What if vehicular traffic vanished from cities and paved areas were replaced with walking and cycling paths, gardens, orchards, and flowers? What if vegetables were grown in market gardens within cities where parking lots used to be? Would human brains work better? Would urbanites be healthier, happier and more productive? Why not continue imagining how you would construct an ideal world? You cannot imagine an ideal world without imagining an ideal diet and an ideal environment to live in.

Nutrition can be thought of as an idealized, abstract look at the possible (but not real) outcomes of eating food. The role of foods themselves, as objects of behavior and regulators of internal body dynamics, are relatively ignored. The possibility of things going wrong with digestion, absorption, and metabolism and with immune surveillance of these processes, while considered in medical science, is seldom a concern in medical practice. The dietitian often assumes that nothing will go wrong with food-body interactions - nutrients that are in the food are available to the body without complications. A physician generally assumes that nothing will go wrong during the processing of food or will consider a small number of adverse effects ignoring a number of pathological possibilities that may be the key to enigmatic disease.

To pursue a strategy of nutritional therapy, you assume that things routinely go wrong with food-body interactions. Since food ingestion creates dysfunction and disease by a variety of mechanisms, nutritional therapy is based on removing the causes of illness by correcting a faulty food supply. The supreme technique of nutritional therapy is, therefore, diet revision, a strategy of correcting disease by modifying food choices and eating behaviors.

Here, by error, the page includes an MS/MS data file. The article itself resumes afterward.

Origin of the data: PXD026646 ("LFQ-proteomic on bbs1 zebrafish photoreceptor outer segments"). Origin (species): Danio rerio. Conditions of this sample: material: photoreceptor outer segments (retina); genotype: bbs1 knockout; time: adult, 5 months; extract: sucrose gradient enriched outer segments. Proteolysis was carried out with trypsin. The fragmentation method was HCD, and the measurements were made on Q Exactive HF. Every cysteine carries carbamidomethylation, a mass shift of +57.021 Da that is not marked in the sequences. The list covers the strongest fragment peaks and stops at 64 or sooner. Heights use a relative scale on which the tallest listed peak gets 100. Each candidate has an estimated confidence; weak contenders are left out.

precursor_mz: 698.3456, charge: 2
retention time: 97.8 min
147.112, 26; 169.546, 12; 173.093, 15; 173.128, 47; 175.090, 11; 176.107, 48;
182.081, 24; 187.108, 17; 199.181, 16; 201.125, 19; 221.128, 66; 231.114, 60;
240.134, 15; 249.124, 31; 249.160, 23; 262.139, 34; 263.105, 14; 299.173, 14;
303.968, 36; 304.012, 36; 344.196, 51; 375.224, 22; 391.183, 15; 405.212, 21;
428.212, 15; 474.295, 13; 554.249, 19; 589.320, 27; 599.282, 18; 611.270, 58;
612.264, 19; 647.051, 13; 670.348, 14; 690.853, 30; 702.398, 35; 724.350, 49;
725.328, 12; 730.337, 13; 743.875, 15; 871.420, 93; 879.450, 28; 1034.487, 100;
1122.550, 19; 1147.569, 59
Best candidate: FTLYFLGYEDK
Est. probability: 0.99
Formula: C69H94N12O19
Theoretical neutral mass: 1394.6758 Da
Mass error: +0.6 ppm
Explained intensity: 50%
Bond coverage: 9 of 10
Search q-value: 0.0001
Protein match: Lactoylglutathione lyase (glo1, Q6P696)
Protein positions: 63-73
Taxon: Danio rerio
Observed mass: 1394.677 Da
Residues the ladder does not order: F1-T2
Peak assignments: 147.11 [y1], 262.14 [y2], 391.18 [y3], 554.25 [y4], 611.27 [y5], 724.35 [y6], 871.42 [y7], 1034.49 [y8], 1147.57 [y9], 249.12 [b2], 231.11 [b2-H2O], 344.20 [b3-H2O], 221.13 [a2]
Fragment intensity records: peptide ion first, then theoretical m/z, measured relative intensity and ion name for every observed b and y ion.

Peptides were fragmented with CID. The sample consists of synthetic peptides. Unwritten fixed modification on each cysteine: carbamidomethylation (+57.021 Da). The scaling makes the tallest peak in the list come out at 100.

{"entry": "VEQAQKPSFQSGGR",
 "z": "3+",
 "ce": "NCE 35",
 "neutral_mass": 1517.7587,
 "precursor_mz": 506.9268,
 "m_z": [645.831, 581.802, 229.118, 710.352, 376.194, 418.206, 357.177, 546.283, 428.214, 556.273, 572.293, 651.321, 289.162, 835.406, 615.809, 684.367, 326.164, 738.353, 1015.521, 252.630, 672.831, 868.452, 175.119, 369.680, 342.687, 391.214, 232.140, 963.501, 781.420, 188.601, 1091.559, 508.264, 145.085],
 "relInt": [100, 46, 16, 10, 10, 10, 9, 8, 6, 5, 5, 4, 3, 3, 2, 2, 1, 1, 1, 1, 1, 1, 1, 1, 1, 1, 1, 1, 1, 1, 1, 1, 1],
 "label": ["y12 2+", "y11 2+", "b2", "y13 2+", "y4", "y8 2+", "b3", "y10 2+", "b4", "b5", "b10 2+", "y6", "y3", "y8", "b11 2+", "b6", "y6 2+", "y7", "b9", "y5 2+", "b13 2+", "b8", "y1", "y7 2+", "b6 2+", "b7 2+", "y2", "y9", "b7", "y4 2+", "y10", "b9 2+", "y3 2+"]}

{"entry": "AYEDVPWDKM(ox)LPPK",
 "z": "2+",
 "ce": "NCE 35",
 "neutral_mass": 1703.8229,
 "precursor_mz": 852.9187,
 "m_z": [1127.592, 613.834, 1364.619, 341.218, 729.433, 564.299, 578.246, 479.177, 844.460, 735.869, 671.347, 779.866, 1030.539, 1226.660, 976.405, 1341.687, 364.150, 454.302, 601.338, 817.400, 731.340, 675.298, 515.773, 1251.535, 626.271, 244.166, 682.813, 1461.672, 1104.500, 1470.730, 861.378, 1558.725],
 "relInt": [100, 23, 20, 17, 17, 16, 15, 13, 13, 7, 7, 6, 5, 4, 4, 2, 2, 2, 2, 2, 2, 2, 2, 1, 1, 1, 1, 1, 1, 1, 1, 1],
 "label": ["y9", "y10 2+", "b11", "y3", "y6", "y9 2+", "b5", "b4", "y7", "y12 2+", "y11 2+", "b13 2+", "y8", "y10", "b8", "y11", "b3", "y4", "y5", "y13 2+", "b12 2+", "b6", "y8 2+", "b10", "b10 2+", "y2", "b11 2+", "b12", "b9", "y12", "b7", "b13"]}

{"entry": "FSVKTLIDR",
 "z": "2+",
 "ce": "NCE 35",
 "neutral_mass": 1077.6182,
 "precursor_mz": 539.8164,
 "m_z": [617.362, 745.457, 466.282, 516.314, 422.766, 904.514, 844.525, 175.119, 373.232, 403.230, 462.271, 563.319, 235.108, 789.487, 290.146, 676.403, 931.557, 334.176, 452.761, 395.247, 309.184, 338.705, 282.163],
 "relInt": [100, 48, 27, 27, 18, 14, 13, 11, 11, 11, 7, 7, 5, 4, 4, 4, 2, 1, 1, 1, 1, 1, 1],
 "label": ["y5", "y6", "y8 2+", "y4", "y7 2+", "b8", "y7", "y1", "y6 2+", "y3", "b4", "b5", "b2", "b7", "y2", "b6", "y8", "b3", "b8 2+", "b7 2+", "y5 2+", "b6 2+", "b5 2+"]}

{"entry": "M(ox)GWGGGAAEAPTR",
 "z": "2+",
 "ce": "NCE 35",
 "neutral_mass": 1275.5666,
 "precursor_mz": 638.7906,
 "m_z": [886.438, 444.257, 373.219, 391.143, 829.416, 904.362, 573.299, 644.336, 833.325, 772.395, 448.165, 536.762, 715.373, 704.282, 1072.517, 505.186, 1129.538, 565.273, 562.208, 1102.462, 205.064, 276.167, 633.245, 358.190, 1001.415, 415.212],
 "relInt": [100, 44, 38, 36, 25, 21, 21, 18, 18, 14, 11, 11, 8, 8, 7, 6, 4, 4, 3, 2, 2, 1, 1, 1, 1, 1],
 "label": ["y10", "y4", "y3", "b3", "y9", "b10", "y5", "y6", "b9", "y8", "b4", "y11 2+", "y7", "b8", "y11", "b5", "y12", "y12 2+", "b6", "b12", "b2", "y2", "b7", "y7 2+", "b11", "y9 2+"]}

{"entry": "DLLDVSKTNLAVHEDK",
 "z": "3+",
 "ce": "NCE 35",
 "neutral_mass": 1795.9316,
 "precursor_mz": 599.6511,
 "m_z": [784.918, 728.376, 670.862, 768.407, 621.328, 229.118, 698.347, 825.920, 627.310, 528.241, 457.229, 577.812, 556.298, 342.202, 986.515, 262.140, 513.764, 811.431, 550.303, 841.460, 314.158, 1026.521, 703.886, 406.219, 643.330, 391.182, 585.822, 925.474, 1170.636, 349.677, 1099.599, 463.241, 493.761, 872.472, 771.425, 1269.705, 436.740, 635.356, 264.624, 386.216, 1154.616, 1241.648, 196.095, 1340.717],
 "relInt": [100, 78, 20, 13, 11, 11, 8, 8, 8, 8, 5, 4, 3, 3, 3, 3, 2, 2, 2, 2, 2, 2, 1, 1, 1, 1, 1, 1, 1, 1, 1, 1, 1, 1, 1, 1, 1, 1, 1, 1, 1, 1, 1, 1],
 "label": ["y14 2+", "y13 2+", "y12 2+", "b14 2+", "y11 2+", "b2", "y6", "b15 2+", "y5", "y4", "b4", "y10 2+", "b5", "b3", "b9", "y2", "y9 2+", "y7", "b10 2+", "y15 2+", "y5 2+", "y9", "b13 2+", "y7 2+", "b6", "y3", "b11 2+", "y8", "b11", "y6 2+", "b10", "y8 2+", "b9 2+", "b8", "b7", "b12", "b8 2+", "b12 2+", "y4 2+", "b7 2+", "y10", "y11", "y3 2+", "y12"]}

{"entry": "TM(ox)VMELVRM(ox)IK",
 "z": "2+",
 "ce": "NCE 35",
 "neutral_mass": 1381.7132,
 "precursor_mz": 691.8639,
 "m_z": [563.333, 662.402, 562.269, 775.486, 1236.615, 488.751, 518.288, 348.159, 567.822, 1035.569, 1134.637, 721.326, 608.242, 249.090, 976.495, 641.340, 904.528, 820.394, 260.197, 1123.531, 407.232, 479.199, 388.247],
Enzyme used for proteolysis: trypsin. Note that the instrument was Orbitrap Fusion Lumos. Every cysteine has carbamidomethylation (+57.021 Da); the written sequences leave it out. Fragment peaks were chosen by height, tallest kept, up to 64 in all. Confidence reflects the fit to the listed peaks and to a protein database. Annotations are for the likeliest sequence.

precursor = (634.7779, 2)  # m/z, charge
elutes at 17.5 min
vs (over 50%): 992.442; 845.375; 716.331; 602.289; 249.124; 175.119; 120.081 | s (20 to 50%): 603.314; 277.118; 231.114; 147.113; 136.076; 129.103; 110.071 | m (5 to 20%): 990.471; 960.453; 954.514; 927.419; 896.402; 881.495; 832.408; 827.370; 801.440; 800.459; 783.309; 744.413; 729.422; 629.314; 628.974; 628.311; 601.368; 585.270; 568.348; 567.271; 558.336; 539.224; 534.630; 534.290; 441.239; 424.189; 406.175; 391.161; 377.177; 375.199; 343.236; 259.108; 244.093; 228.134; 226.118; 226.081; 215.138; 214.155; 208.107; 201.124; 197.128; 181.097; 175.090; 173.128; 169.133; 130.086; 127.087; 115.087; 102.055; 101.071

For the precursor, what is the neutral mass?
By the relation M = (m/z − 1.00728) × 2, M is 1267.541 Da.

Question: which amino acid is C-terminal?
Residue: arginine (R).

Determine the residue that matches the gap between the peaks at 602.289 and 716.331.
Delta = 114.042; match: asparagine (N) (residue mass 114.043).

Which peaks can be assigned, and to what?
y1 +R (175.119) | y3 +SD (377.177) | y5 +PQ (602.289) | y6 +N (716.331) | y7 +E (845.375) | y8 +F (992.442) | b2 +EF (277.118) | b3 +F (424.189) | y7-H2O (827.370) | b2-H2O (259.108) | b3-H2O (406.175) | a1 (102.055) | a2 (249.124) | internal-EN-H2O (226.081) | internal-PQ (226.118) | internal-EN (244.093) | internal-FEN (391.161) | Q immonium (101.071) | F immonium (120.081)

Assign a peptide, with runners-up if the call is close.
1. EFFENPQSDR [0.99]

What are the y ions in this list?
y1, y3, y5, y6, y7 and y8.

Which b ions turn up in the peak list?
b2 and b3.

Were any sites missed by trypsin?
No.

Proper diet revision restores control over a confusing, chaotic set of circumstances and symptoms. A systematic method of diet revision with full participation of the patient in evaluating and selecting foods has never been included in medical practice.  Efforts to change a patient’s food supply also encounter the irrational elements of eating behavior. Diet revision often turns into a struggle with fast foods, compulsive eating, emotional issues, family and societal issues.

The Alpha Nutrition Program evolved as a standard method of diet revision. The program should be viewed as a prototype that encourages the development of nutritional therapy as a systematic study. Since resolving delayed patterns of food allergy in common disorders such as eczema, migraine, asthma, and irritable bowel were priorities, this method of diet revision was influenced by allergy practice. The basic idea is to reduce or eliminate problem foods first. Once a patient clears their original symptoms, they have heightened reactivity and food challenges are more unpleasant, risky, and obvious.

Human Brain in Health and Disease by Stephen Gislason MD

Monday, April 05, 2010

Weight Loss Fantasy and Fraud

Thousands of weight loss schemes have been marketed -some sincere but flawed, others frankly fraudulent. Some estimates of cost suggest over 40 billion dollars a year is spent in the USA alone on retail products and schemes offered for weight loss while increasing numbers of people are becoming obese. Diet Plans such as the Atkins diet and the South Beach variants are pitched by persistent advertising and many people join the parade of followers. Some lose weight, but almost all regain the weight they lost.